According to new research, beauty buyers in the UK check Instagram an average of 21 times each day. What’s more, 67% of these are said to take further action when they see an interesting post. That means clicking a link, doing more research, or you guessed it – buying a product.

Unsurprisingly, this is music to the ears of beauty brands, and the very reason why many are taking the role of mobile - alongside social - more seriously than ever before. 

With stats taken from Facebook’s Mobile Makeover report, here are a few reasons why.

Building personal connections

Mobile has now officially overtaken desktop, with 61% of time online in the UK being spent on a smartphone device. This means that there is now little distinction between the web and the ‘mobile’ web – they are seen as one and the same for many people.

But why is mobile the preferred option? Facebook suggests that it's because our connection to mobile is much more personal and intimate than it is to television screens or even desktop computers. 

We can switch from interacting with real life friends to our favourite brands, meaning there’s also very little difference in how we engage with them. 

For beauty brands, mobile enables them to build a much more direct and intimate connection the consumer. Or essentially, to become their friend too.

Just like someone might 'like' a shared photo on Facebook, the same person wouldn’t think twice about doing so on a brand’s Instagram account. Brands such as Glossier capitalise on this seamless browsing behaviour, continuously putting relatable and shareable content into followers' news feeds.

Sharing in real-time

Facebook states that 46% of beauty consumers use social media to share the results of something they’ve bought. It seems more so than any other industry, users are willing to offer their own feedback or share their opinion way past the point of purchase.

This reflects the changing nature of the beauty industry in general, which is veering away from the unattainable to something much more authentic and real. Instead of looking to glossy fashion magazines for inspiration, consumers can check out an influencer online or read reviews from a fellow consumer – all directly from mobile.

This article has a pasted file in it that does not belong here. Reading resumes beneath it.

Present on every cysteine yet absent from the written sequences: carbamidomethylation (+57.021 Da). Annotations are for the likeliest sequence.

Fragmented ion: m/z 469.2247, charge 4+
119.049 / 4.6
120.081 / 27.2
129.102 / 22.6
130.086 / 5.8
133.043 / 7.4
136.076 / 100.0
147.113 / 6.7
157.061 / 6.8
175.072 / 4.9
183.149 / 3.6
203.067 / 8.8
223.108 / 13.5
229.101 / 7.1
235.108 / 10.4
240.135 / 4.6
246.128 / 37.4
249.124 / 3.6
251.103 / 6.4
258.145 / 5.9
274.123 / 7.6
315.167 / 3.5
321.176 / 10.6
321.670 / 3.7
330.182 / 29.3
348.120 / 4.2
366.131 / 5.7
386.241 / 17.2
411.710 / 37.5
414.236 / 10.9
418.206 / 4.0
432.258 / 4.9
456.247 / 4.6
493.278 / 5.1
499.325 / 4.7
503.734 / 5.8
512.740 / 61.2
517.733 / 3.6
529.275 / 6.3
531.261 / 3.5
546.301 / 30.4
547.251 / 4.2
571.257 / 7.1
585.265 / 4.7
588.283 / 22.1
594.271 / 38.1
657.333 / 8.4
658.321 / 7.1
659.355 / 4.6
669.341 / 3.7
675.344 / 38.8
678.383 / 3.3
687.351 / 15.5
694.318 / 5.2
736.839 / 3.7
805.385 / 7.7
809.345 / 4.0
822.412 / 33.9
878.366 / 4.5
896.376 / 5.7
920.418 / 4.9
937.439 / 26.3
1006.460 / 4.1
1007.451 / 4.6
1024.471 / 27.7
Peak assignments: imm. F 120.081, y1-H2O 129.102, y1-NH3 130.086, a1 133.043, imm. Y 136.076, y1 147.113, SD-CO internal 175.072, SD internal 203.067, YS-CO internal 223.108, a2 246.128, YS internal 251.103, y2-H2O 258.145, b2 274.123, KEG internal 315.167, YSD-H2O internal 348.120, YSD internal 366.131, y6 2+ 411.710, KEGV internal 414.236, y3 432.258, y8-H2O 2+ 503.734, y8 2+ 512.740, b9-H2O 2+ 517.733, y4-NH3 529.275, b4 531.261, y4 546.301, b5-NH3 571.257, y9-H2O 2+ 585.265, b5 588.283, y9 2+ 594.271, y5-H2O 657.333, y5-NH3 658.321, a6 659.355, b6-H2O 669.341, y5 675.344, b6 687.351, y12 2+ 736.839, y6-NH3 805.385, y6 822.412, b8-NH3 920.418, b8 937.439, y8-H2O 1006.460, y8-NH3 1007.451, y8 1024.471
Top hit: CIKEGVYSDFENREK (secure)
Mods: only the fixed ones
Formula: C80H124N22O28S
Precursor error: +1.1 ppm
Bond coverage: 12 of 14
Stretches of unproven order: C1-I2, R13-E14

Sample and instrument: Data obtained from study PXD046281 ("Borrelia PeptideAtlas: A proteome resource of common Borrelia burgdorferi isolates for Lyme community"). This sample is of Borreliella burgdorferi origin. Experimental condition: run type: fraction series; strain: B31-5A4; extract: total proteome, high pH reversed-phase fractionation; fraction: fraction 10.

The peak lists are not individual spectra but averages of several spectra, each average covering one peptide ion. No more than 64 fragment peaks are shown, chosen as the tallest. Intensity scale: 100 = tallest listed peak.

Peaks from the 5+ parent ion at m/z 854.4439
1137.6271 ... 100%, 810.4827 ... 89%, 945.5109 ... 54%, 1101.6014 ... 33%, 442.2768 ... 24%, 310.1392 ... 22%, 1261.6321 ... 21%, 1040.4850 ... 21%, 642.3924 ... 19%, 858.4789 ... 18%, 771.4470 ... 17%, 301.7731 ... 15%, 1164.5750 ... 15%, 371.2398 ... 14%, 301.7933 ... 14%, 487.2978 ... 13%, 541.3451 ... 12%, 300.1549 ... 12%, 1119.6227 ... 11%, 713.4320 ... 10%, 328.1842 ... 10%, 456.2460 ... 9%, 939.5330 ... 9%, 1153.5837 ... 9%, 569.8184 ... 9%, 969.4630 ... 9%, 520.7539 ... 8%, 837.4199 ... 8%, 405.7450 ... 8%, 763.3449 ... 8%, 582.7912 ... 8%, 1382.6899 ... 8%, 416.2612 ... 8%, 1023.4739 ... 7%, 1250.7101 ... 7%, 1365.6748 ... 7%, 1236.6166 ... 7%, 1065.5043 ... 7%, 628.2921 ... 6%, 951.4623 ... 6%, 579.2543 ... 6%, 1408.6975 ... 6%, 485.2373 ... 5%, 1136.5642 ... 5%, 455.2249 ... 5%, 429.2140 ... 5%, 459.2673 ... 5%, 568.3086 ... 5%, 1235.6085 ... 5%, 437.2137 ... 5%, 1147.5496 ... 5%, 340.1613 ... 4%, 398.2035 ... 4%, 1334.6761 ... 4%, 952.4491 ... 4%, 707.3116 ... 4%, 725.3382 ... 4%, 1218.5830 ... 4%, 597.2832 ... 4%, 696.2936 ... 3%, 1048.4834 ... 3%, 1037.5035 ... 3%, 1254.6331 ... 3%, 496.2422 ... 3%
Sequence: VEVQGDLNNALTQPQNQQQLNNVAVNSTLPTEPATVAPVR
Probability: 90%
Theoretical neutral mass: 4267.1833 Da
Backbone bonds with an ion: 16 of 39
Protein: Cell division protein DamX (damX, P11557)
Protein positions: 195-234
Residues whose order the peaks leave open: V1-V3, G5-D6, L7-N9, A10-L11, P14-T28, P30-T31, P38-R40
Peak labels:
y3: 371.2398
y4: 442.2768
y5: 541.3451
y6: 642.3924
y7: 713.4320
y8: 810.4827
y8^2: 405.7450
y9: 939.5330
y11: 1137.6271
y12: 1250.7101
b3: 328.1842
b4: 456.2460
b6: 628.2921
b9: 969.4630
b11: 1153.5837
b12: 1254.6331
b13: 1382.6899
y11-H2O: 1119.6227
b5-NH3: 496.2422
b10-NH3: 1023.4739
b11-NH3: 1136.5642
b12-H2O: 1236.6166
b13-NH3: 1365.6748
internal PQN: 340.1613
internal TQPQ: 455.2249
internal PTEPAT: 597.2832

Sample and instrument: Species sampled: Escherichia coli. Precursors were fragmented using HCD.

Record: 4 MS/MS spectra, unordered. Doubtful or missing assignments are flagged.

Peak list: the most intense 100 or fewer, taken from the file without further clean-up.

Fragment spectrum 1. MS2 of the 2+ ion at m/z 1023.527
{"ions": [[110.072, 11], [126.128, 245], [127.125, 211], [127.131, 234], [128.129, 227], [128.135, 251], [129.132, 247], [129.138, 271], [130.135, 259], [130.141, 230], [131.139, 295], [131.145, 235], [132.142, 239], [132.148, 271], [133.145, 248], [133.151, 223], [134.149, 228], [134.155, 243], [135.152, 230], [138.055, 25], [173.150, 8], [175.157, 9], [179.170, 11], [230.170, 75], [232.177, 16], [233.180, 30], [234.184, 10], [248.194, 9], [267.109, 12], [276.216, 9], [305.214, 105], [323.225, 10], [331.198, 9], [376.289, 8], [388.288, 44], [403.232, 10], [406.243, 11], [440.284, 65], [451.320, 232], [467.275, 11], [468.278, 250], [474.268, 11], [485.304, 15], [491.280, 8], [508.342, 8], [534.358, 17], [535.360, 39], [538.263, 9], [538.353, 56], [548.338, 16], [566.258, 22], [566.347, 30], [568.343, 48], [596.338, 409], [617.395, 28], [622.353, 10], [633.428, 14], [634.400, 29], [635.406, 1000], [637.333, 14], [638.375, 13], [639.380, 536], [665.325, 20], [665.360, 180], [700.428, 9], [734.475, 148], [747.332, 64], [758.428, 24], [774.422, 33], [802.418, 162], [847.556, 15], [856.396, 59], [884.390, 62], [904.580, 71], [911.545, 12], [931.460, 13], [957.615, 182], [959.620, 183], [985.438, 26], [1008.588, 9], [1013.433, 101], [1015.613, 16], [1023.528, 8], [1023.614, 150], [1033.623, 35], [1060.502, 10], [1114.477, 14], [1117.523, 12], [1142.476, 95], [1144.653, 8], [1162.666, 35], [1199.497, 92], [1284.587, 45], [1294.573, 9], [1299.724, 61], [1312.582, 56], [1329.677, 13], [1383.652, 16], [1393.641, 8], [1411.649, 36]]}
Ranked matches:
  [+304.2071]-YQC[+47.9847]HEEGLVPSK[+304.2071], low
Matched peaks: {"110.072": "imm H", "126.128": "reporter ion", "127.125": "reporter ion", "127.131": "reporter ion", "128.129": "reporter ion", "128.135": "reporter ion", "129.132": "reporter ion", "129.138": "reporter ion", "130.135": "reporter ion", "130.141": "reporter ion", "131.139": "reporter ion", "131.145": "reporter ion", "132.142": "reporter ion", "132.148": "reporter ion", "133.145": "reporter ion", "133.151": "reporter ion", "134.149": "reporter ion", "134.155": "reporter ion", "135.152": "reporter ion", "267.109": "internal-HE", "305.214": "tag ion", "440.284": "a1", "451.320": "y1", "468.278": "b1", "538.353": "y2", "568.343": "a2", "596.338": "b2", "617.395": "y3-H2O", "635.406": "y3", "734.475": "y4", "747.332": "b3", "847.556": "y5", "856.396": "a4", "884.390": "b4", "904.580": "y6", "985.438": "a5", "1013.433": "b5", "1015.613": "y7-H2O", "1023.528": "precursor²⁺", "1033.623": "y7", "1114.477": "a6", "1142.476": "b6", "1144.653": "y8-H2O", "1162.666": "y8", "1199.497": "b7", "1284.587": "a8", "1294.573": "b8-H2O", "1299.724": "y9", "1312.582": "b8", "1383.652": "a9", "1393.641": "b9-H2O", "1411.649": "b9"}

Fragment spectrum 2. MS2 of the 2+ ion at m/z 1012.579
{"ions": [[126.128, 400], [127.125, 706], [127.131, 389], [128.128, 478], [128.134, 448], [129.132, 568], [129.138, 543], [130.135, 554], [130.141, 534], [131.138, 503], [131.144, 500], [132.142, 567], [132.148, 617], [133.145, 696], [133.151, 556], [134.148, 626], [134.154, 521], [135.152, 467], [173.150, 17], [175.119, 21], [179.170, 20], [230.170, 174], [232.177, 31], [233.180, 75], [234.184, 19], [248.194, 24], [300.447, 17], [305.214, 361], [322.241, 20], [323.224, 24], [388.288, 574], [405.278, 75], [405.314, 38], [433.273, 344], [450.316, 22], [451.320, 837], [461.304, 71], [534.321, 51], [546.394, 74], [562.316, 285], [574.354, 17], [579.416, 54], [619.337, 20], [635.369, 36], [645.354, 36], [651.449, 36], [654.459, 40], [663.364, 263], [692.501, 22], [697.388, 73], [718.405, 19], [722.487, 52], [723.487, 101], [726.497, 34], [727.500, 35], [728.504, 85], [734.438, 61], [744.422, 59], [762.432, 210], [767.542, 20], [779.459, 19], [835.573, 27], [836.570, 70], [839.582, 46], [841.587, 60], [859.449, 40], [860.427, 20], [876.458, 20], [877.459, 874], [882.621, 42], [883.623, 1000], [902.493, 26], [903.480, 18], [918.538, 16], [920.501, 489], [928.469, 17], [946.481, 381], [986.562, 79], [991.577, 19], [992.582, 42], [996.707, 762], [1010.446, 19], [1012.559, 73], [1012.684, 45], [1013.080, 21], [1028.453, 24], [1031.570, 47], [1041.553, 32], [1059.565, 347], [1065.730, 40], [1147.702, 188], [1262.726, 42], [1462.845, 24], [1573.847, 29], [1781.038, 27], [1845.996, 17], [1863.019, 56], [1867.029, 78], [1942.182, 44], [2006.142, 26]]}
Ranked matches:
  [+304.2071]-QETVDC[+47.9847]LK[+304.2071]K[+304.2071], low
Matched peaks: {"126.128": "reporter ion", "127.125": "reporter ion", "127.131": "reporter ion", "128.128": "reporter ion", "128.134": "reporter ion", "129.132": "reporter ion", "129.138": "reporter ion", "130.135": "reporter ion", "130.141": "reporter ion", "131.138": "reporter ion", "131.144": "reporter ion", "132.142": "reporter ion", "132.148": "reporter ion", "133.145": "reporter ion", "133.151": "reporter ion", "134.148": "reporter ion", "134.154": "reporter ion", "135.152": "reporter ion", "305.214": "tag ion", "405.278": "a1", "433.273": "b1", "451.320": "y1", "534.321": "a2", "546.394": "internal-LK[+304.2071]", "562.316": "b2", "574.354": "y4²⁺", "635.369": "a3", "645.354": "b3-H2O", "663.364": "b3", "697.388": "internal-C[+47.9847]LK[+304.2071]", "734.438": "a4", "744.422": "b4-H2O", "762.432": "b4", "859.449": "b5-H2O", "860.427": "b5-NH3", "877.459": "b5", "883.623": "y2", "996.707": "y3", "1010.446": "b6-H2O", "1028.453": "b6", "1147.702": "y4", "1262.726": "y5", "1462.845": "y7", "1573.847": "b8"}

Meanwhile, since anyone can take and upload a selfie, beauty brands now have millions of advocates at their disposal.

User-generated content is widely used by everyone from Kylie Cosmetics to Sephora, allowing brands to promote a sense of authenticity as well as foster a community online. Beauty fans apparently have 2.5 times the average number of followers on Instagram and follow four times the average number of accounts – it also enables brands to continue the cycle of advocacy.

Shopping on mobile

So, we’ve established just how important mobile is for capturing consumer engagement – but what about sales? Europe’s leading online beauty retailers reportedly get 50% of their business from mobile devices

This demonstrates the importance of a multichannel shopping experience, with brands being able to prompt consumers to purchase in the very moments they are researching, browsing or merely consuming content. 

Lastly, with Instagram recently allowing brands to test taggable or buyable products in photos, we could soon be moving into a whole new world of social commerce. Where, undoubtedly, mobile will be key.

Related reading:

Nikki Gilliland

Published 13 April, 2017 by Nikki Gilliland @ Econsultancy

Nikki is a Writer at Econsultancy. You can follow her on Twitter or connect via LinkedIn.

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Comments (1)

Brooke Harper

Brooke Harper, Marketing at Tenfold

Just like on your post on fitness brands advertising more on Instagram, I feel the same way with beauty brands. I see make-up tutorials on Facebook featuring different make-up brands. I see very chic and elegant photos on Instagram with their latest products or promotions. And even on Twitter, they're using the poll or using specific hashtags for a product or promo. Companies are going mobile now since most people nowadays are also spending their surfing time with their phones rather than computers.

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